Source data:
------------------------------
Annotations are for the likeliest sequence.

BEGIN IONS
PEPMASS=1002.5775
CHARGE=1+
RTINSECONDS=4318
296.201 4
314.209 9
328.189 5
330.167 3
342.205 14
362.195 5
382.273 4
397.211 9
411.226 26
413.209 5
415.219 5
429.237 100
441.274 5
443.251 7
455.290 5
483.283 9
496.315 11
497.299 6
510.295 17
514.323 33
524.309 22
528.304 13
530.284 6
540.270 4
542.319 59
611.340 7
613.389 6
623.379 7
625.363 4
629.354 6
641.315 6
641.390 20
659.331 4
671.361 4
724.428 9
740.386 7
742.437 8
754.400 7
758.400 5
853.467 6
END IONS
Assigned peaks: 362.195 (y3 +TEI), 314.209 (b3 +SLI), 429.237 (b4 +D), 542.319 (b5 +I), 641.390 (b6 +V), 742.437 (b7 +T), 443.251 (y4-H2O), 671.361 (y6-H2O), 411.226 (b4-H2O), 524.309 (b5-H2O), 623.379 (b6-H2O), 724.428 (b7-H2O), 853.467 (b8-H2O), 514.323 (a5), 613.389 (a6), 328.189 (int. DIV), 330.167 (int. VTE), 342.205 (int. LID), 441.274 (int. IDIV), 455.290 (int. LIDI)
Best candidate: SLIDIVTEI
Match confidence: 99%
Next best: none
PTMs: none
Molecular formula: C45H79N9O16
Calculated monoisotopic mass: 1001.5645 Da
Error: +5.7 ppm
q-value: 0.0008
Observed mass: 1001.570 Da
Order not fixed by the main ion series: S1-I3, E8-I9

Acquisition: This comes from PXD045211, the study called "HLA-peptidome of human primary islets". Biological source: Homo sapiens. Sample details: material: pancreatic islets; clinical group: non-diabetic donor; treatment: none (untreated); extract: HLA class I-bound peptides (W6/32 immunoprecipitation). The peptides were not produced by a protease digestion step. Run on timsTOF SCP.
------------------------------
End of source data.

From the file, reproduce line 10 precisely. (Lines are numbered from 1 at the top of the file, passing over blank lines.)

342.205 14